Here is the famous poem "In Flanders Fields" written by Lieutenant Colonel John McCrae, MD (1872-1918) of the Canadian Army, to mark the end of Remembrance Day 2006 and to especially remember the Canadians soldiers who died in Hong Kong during World War II:
In Flanders fields the poppies blow
Between the crosses row on row,
That mark our place; and in the sky
The larks, still bravely singing, fly
Scarce heard amid the guns below.
We are the Dead. Short days ago
We lived, felt dawn, saw sunset glow,
Loved and were loved, and now we lie
In Flanders fields.
Take up our quarrel with the foe;
To you from falling hands we throw
The torch; be yours to hold it high.
If ye break faith with us who die
We shall not sleep, though poppies grow
In Flanders fields.
According to Wikipedia:
在法蘭德斯戰場（英文：In Flanders Fields）是在第一次世界大戰其間的最重要的詩作之一，也被認為是那個時期最流行的詩。這首法文迴旋詩體的英文詩是加拿大的軍醫約翰•麥克雷中校(英文： John McCrae )在目睹了他的年僅22歲的戰友 Alexis Helmer 中尉的死，於第二天1915年5月3日所作，同年12月，發表在英國倫敦的雙周刊 Punch 上。法蘭德斯是第一次世界大戰最慘烈的戰場，盛開着虞美人花。因為這首詩，虞美人花成為全球國殤紀念日佩花。
Translation into Chinese by Wikipedia:
Photo credit: Facebook user "Canada Remembers"
Related info below: http://www.canadiangreatwarproject.com/searches/soldierDetail.asp?ID=6009
|Canadian Army Medical Corps|
|No. 3 General Hospital|
Place of Birth:
Next of Kin:
|Janet Eckford McCrea, mother, 211 Paisley Street, Guelph, Ontario|
Address at Enlistment:
|At sea, between Canada and England. Wired his desire to enlist from the ship.|
Date of Birth:
|November 30, 1872|
Trade or Calling:
Prior Military Experience:
Place of Enlistment:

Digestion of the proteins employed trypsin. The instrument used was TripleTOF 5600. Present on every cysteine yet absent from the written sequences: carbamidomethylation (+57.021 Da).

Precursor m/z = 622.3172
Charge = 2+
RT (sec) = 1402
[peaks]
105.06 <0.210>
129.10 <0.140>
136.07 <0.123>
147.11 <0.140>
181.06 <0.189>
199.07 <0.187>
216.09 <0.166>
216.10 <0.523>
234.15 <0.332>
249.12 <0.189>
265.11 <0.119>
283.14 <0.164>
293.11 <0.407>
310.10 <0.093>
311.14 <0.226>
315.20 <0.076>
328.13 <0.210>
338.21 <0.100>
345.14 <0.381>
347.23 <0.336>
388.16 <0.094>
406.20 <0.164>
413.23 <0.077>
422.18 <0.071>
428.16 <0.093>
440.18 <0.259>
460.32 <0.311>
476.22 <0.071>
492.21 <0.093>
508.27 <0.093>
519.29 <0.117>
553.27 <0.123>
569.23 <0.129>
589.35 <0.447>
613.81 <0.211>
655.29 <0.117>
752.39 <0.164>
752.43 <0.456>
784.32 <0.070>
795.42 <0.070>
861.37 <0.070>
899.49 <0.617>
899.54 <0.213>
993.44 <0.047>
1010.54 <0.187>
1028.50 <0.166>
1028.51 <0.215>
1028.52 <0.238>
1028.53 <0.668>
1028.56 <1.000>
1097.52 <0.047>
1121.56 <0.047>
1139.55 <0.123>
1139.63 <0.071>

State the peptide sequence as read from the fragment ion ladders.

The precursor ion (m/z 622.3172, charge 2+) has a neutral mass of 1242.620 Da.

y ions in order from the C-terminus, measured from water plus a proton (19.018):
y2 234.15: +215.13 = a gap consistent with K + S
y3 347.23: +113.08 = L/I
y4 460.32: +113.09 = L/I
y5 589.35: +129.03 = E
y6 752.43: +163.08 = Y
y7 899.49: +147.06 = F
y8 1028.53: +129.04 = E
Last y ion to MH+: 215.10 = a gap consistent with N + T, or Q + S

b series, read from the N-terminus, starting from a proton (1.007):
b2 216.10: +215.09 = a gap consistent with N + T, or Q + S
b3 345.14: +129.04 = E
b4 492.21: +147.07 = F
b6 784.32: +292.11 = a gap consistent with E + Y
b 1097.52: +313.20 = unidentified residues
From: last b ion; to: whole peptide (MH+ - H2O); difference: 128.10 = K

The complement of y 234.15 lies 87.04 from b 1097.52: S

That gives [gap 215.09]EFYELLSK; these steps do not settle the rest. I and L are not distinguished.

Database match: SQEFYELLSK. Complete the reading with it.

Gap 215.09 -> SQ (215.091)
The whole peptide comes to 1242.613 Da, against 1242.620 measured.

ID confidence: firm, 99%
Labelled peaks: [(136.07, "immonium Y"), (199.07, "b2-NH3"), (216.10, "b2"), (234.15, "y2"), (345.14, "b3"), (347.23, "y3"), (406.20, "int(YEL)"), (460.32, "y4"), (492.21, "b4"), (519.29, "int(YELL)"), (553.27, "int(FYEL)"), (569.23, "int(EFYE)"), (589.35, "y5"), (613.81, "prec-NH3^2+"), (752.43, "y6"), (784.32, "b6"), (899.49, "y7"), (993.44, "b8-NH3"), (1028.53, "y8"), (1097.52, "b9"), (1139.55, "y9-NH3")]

Date of Enlistment:
|September 22, 1914|
Age at enlistment:
|6 Feet Inches|
Enlisted or Conscripted:
Saw service in:
Cause of Death:
|Died of Illness|
Date of Death:
|January 28, 1918|
Age at Death:
|Wimereux Communal Cemetery, France|
|IV. H. 3.|
Prisoner of war:
|LAC Reference: RG 150, Accession 1992-93/166, Box 7202-2|
|Canadian Virtual War Memorial|
Commonwealth War Graves Commission
|Link to Toronto Star article - Guelph house commemorates Flanders' poet McCrae (November 10, 2009)|
Named on Nominal Roll for No. 3 General Hospital (McGill), embarkation Port - Montreal, Ship - S.S. Metagama, and dated 06 May 1915.
|Lieutenant Colonel||Canadian Army Medical Corps||No. 3 General Hospital|
|Major||Canadian Artillery||1st Brigade, Canadian Field Artillery|
|Lance Corporal||Canadian Infantry||85th Battalion|
|Memorial to John McCrae at Essex Farm Cemetery, Ypres|
|Hand written "In Flanders Fields" dated Dec. 8 1915|
|Soldier, explorer, physician, educator and poet. Author of "In Flanders Fields", possibly the best known poem in the world. Colonel John McCrae (1872-1918) was born in Guelph, Ontario, studied medicine at the University of Toronto where he graduated at the top of his class. He enlisted and fought in the Boer War in South Africa. On his return he took a fellowship at McGill University in Montreal. McCrae served as a special professor in pathology at the University of Vermont, an associate of medicine at the Royal Victoria Hospital in Montreal and a lecturer in pathology and medicine at McGill University. He was also employed as a pathologist at Montreal General Hospital and as a physician at the Royal Alexandra Hospital ( Montreal) for Infectious Diseases.|